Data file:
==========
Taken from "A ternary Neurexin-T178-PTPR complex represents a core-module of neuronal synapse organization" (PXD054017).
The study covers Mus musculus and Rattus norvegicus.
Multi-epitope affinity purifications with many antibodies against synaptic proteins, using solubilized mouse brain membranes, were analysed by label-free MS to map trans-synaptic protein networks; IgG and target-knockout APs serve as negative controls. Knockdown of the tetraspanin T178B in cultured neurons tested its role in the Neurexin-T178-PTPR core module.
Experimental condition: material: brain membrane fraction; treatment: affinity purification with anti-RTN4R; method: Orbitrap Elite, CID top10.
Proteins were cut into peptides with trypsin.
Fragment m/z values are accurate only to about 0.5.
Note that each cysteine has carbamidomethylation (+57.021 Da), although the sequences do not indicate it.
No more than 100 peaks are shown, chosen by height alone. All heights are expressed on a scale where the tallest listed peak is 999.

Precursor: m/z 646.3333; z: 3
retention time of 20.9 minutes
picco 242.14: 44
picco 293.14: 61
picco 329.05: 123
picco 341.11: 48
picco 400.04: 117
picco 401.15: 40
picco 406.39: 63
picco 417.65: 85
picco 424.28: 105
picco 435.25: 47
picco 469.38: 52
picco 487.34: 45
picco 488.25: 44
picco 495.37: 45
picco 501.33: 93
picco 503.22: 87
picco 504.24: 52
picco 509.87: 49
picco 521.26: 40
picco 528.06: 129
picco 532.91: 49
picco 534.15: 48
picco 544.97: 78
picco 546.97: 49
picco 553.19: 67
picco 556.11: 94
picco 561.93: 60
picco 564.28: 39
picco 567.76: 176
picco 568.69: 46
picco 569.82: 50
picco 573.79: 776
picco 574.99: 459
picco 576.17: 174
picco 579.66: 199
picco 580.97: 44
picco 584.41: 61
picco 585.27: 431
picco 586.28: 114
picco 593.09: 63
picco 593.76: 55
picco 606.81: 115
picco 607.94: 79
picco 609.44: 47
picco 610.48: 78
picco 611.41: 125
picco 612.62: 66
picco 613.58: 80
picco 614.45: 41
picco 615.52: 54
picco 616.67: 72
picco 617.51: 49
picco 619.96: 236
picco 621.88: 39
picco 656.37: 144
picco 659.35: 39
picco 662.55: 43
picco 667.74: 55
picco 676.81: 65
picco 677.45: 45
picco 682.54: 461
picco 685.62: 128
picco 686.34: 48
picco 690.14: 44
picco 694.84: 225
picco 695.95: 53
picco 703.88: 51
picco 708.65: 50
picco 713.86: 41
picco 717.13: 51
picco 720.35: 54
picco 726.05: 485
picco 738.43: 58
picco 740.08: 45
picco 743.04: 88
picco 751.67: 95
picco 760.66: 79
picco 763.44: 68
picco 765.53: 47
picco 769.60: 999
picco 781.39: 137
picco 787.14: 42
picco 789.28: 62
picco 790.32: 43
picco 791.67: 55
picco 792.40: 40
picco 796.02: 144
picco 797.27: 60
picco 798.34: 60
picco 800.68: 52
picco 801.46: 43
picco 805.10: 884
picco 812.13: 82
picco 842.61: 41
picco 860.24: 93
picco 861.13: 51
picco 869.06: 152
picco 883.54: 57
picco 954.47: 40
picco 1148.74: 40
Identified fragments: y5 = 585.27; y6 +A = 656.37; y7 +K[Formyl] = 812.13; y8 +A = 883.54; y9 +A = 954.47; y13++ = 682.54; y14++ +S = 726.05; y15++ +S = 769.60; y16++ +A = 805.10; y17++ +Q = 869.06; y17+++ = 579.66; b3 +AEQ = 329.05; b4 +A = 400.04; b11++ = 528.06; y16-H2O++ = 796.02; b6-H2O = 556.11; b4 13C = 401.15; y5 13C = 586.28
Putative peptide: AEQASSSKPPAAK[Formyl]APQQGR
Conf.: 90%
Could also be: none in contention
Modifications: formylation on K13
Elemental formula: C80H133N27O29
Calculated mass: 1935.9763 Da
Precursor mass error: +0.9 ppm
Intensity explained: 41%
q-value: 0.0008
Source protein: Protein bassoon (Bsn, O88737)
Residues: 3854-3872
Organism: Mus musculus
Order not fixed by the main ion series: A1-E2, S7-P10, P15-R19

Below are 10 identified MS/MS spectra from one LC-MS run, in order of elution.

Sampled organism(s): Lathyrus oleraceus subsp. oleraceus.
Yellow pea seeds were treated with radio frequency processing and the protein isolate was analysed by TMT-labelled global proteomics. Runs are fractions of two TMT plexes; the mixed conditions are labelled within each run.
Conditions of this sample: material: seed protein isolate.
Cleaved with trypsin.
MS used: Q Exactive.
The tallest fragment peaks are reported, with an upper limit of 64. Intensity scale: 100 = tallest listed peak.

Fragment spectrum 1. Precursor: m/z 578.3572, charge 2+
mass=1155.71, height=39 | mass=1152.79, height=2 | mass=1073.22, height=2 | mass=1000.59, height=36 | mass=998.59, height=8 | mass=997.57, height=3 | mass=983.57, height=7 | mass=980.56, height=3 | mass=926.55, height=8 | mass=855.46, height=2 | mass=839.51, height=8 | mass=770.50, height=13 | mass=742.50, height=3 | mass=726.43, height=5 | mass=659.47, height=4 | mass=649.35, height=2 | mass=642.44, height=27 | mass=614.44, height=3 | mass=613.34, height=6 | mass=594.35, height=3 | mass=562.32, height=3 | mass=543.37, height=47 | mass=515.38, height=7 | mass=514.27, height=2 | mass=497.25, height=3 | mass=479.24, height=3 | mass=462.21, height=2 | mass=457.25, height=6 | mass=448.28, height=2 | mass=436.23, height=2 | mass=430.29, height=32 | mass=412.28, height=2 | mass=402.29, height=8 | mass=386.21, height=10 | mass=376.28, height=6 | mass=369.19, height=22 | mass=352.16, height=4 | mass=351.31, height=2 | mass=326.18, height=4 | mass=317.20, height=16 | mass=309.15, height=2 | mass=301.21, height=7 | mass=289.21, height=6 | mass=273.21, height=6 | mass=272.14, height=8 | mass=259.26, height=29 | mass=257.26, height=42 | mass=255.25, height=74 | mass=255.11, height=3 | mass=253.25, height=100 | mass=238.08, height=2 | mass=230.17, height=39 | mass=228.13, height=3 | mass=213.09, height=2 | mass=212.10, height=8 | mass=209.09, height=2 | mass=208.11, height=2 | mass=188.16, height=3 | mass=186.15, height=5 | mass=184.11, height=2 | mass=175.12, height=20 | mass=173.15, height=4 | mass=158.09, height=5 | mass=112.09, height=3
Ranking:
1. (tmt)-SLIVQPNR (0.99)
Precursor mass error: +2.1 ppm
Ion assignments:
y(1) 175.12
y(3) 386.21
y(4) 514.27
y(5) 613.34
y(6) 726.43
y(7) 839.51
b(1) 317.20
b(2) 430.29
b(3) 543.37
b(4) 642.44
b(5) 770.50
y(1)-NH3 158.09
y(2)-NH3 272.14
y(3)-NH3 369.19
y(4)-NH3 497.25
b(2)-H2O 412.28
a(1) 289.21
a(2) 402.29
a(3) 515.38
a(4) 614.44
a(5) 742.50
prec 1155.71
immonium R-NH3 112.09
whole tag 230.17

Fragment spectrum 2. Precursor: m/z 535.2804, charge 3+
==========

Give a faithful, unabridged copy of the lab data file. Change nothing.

Taken from "A ternary Neurexin-T178-PTPR complex represents a core-module of neuronal synapse organization" (PXD054017).
The study covers Mus musculus and Rattus norvegicus.
Multi-epitope affinity purifications with many antibodies against synaptic proteins, using solubilized mouse brain membranes, were analysed by label-free MS to map trans-synaptic protein networks; IgG and target-knockout APs serve as negative controls. Knockdown of the tetraspanin T178B in cultured neurons tested its role in the Neurexin-T178-PTPR core module.
Experimental condition: material: brain membrane fraction; treatment: affinity purification with anti-RTN4R; method: Orbitrap Elite, CID top10.
Proteins were cut into peptides with trypsin.
Fragment m/z values are accurate only to about 0.5.
Note that each cysteine has carbamidomethylation (+57.021 Da), although the sequences do not indicate it.
No more than 100 peaks are shown, chosen by height alone. All heights are expressed on a scale where the tallest listed peak is 999.

Precursor: m/z 646.3333; z: 3
retention time of 20.9 minutes
picco 242.14: 44
picco 293.14: 61
picco 329.05: 123
picco 341.11: 48
picco 400.04: 117
picco 401.15: 40
picco 406.39: 63
picco 417.65: 85
picco 424.28: 105
picco 435.25: 47
picco 469.38: 52
picco 487.34: 45
picco 488.25: 44
picco 495.37: 45
picco 501.33: 93
picco 503.22: 87
picco 504.24: 52
picco 509.87: 49
picco 521.26: 40
picco 528.06: 129
picco 532.91: 49
picco 534.15: 48
picco 544.97: 78
picco 546.97: 49
picco 553.19: 67
picco 556.11: 94
picco 561.93: 60
picco 564.28: 39
picco 567.76: 176
picco 568.69: 46
picco 569.82: 50
picco 573.79: 776
picco 574.99: 459
picco 576.17: 174
picco 579.66: 199
picco 580.97: 44
picco 584.41: 61
picco 585.27: 431
picco 586.28: 114
picco 593.09: 63
picco 593.76: 55
picco 606.81: 115
picco 607.94: 79
picco 609.44: 47
picco 610.48: 78
picco 611.41: 125
picco 612.62: 66
picco 613.58: 80
picco 614.45: 41
picco 615.52: 54
picco 616.67: 72
picco 617.51: 49
picco 619.96: 236
picco 621.88: 39
picco 656.37: 144
picco 659.35: 39
picco 662.55: 43
picco 667.74: 55
picco 676.81: 65
picco 677.45: 45
picco 682.54: 461
picco 685.62: 128
picco 686.34: 48
picco 690.14: 44
picco 694.84: 225
picco 695.95: 53
picco 703.88: 51
picco 708.65: 50
picco 713.86: 41
picco 717.13: 51
picco 720.35: 54
picco 726.05: 485
picco 738.43: 58
picco 740.08: 45
picco 743.04: 88
picco 751.67: 95
picco 760.66: 79
picco 763.44: 68
picco 765.53: 47
picco 769.60: 999
picco 781.39: 137
picco 787.14: 42
picco 789.28: 62
picco 790.32: 43
picco 791.67: 55
picco 792.40: 40
picco 796.02: 144
picco 797.27: 60
picco 798.34: 60
picco 800.68: 52
picco 801.46: 43
picco 805.10: 884
picco 812.13: 82
picco 842.61: 41
picco 860.24: 93
picco 861.13: 51
picco 869.06: 152
picco 883.54: 57
picco 954.47: 40
picco 1148.74: 40
Identified fragments: y5 = 585.27; y6 +A = 656.37; y7 +K[Formyl] = 812.13; y8 +A = 883.54; y9 +A = 954.47; y13++ = 682.54; y14++ +S = 726.05; y15++ +S = 769.60; y16++ +A = 805.10; y17++ +Q = 869.06; y17+++ = 579.66; b3 +AEQ = 329.05; b4 +A = 400.04; b11++ = 528.06; y16-H2O++ = 796.02; b6-H2O = 556.11; b4 13C = 401.15; y5 13C = 586.28
Putative peptide: AEQASSSKPPAAK[Formyl]APQQGR
Conf.: 90%
Could also be: none in contention
Modifications: formylation on K13
Elemental formula: C80H133N27O29
Calculated mass: 1935.9763 Da
Precursor mass error: +0.9 ppm
Intensity explained: 41%
q-value: 0.0008
Source protein: Protein bassoon (Bsn, O88737)
Residues: 3854-3872
Organism: Mus musculus
Order not fixed by the main ion series: A1-E2, S7-P10, P15-R19

Below are 10 identified MS/MS spectra from one LC-MS run, in order of elution.

Sampled organism(s): Lathyrus oleraceus subsp. oleraceus.
Yellow pea seeds were treated with radio frequency processing and the protein isolate was analysed by TMT-labelled global proteomics. Runs are fractions of two TMT plexes; the mixed conditions are labelled within each run.
Conditions of this sample: material: seed protein isolate.
Cleaved with trypsin.
MS used: Q Exactive.
The tallest fragment peaks are reported, with an upper limit of 64. Intensity scale: 100 = tallest listed peak.

Fragment spectrum 1. Precursor: m/z 578.3572, charge 2+
mass=1155.71, height=39 | mass=1152.79, height=2 | mass=1073.22, height=2 | mass=1000.59, height=36 | mass=998.59, height=8 | mass=997.57, height=3 | mass=983.57, height=7 | mass=980.56, height=3 | mass=926.55, height=8 | mass=855.46, height=2 | mass=839.51, height=8 | mass=770.50, height=13 | mass=742.50, height=3 | mass=726.43, height=5 | mass=659.47, height=4 | mass=649.35, height=2 | mass=642.44, height=27 | mass=614.44, height=3 | mass=613.34, height=6 | mass=594.35, height=3 | mass=562.32, height=3 | mass=543.37, height=47 | mass=515.38, height=7 | mass=514.27, height=2 | mass=497.25, height=3 | mass=479.24, height=3 | mass=462.21, height=2 | mass=457.25, height=6 | mass=448.28, height=2 | mass=436.23, height=2 | mass=430.29, height=32 | mass=412.28, height=2 | mass=402.29, height=8 | mass=386.21, height=10 | mass=376.28, height=6 | mass=369.19, height=22 | mass=352.16, height=4 | mass=351.31, height=2 | mass=326.18, height=4 | mass=317.20, height=16 | mass=309.15, height=2 | mass=301.21, height=7 | mass=289.21, height=6 | mass=273.21, height=6 | mass=272.14, height=8 | mass=259.26, height=29 | mass=257.26, height=42 | mass=255.25, height=74 | mass=255.11, height=3 | mass=253.25, height=100 | mass=238.08, height=2 | mass=230.17, height=39 | mass=228.13, height=3 | mass=213.09, height=2 | mass=212.10, height=8 | mass=209.09, height=2 | mass=208.11, height=2 | mass=188.16, height=3 | mass=186.15, height=5 | mass=184.11, height=2 | mass=175.12, height=20 | mass=173.15, height=4 | mass=158.09, height=5 | mass=112.09, height=3
Ranking:
1. (tmt)-SLIVQPNR (0.99)
Precursor mass error: +2.1 ppm
Ion assignments:
y(1) 175.12
y(3) 386.21
y(4) 514.27
y(5) 613.34
y(6) 726.43
y(7) 839.51
b(1) 317.20
b(2) 430.29
b(3) 543.37
b(4) 642.44
b(5) 770.50
y(1)-NH3 158.09
y(2)-NH3 272.14
y(3)-NH3 369.19
y(4)-NH3 497.25
b(2)-H2O 412.28
a(1) 289.21
a(2) 402.29
a(3) 515.38
a(4) 614.44
a(5) 742.50
prec 1155.71
immonium R-NH3 112.09
whole tag 230.17

Fragment spectrum 2. Precursor: m/z 535.2804, charge 3+